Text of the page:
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Wednesday, 17 July, 2002, 07:41 GMT 08:41 UK
Helicopter's good safety record
Royal helicopter
The Queen often uses a Sikorsky S76
The civilian helicopter involved in a North Sea crash that left five people dead and six missing has a "good safety record", according to aviation experts.

The Sikorsky S76 has an airspeed of 269 km/hr, a range of 889 km and a passenger capacity of 12.

The Queen has been using a Sikorsky S76 to attend some royal engagements since 1998.

According to its manufacturers it "flies like nothing else in its class".

Map of crash site
Experts say it is far too early to say what was to blame for Tuesday night's crash, although with excellent weather conditions speculation is centred on pilot error or mechanical failure.

Aviation writer Jim Ferguson told BBC News the S76 had an impressive safety record.

There had only been two accidents involving Sikorskys, of which one was down to pilot error, in recent years.

Emergency landing

In a separate incident on Monday in Dorset, another Sikorsky helicopter was written off after its engine caught fire in the middle of a rescue.

The pilot of the coastguard helicopter - a Sikorsky S61N model - had to make an emergency landing.

A spokesman for Bristow helicopters, which leases the specially-equipped helicopters, said then that the helicopter "has an excellent safety record".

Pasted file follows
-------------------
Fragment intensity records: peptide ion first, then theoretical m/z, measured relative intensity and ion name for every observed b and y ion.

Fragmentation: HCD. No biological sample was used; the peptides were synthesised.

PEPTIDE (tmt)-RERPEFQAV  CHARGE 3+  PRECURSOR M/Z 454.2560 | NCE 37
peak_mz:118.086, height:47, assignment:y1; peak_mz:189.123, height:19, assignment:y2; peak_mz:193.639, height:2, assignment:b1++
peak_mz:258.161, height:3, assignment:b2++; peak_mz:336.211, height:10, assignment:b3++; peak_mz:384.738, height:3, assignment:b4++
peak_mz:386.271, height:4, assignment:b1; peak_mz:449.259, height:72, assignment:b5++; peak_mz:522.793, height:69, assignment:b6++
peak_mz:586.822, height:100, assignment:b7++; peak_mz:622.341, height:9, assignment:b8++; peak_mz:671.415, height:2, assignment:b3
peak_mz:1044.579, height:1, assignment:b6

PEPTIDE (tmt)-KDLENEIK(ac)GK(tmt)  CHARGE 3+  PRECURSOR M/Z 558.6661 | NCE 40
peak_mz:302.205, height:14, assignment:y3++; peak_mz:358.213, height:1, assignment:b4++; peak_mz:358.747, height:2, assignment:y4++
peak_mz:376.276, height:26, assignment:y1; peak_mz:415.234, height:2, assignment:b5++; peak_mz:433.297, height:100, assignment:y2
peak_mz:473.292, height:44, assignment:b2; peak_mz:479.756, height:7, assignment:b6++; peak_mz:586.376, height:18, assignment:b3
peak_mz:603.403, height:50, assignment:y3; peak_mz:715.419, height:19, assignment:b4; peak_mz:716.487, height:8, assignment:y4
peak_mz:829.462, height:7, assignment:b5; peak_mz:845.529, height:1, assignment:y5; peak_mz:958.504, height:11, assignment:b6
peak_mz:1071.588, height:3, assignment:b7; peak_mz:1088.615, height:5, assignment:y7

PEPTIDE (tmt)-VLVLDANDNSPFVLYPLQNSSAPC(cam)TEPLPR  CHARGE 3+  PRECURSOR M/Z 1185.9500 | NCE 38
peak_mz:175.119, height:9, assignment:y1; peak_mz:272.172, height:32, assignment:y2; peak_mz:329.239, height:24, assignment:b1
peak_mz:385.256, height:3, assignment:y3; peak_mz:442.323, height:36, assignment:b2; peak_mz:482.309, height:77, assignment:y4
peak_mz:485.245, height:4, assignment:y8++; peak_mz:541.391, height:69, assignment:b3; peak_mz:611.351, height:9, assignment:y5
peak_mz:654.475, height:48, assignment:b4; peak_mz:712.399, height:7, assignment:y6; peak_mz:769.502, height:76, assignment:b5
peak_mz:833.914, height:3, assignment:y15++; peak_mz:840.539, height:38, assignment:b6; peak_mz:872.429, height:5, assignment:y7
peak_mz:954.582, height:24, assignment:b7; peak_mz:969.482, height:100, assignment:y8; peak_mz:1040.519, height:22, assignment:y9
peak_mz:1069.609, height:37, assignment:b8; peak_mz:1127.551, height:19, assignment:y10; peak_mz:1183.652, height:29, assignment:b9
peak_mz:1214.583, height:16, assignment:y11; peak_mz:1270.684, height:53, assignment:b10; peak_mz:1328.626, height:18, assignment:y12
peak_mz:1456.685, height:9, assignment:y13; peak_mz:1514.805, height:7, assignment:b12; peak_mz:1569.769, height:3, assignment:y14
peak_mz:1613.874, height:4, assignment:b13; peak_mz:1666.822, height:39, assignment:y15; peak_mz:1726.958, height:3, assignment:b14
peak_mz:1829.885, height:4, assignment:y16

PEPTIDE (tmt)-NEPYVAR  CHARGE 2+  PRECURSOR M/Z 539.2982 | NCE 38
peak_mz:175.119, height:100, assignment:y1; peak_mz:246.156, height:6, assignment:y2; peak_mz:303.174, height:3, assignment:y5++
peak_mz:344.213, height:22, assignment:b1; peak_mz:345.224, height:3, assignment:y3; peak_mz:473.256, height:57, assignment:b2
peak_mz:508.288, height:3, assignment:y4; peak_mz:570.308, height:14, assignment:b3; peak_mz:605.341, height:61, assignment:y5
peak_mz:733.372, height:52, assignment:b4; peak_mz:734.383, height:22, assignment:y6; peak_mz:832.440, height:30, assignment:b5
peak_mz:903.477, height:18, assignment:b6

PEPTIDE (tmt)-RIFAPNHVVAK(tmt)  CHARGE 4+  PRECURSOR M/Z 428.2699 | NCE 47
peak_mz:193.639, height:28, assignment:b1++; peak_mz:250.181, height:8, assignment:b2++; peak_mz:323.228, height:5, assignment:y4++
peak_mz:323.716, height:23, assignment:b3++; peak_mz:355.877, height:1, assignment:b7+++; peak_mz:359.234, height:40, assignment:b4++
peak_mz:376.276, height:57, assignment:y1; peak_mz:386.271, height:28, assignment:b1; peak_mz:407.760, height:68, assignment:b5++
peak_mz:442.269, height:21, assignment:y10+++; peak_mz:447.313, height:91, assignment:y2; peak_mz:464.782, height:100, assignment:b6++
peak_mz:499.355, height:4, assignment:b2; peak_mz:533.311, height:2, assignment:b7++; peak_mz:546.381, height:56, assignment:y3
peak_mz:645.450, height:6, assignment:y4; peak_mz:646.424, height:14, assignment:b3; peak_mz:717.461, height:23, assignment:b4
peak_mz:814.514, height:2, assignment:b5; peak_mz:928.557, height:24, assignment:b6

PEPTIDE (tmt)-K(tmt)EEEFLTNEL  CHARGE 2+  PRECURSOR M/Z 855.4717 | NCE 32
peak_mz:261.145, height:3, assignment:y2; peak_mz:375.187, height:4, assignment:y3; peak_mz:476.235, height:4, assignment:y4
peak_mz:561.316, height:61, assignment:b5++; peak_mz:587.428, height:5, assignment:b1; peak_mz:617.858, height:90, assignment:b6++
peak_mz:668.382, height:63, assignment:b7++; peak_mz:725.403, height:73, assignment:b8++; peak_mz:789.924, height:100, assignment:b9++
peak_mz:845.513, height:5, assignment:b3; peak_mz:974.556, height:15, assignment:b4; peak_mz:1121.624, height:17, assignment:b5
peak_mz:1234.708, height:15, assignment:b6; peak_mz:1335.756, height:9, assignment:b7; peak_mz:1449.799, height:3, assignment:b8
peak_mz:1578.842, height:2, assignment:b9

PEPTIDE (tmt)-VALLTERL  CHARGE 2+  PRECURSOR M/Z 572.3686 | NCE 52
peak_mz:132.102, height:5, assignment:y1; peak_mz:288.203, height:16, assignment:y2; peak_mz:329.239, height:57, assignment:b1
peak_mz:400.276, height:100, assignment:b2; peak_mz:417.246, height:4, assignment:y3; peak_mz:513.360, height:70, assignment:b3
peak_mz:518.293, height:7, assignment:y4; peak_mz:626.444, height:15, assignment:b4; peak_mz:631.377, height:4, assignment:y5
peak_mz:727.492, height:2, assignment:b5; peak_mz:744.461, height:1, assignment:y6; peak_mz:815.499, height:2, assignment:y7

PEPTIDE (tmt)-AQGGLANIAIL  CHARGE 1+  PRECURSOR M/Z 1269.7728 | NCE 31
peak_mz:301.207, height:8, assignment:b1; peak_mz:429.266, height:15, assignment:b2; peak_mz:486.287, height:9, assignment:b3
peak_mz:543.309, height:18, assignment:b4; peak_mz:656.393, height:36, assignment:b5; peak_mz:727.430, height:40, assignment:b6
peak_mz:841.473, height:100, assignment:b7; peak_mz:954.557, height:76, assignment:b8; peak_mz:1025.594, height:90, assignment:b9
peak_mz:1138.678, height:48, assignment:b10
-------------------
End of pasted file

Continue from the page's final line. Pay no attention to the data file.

"It's a hugely reliable aircraft which is why they are used for search and rescue operations and they are regularly overhauled and maintained," he said.

Sikorsky say the S76, with advanced features including dual digital autopilot, is ideal for "corporate, offshore oil, hospital, airline and government operators around the world".

Control features

The helicopter has the style and feel of a corporate jet and manufacturer Sikorsky Aircraft Corporation, based in Connecticut, claims it can be flown in almost any weather.

It has a light, strong, corrosion-resistant airframe and is designed to minimise maintenance and increase fuel efficiency.

The model involved in the latest crash was owned and operated by Bristow Helicopters.

The firm - which specialises in North Sea transportation but also provides search and rescue and military training facilities - says it would have been fully fitted with safety equipment.

This includes flotation bags which hold the helicopter afloat long enough for people to get out, depending on conditions.

And the passengers would have all been wearing immersion suits provided by their employers.

In its fleet of more than 120 aircraft, Bristow has seven S76 helicopters of which four operate out of Norwich making roughly 10 journeys a day.

See also:

17 Jul 02 | England
16 Jul 02 | UK
18 Jun 02 | Business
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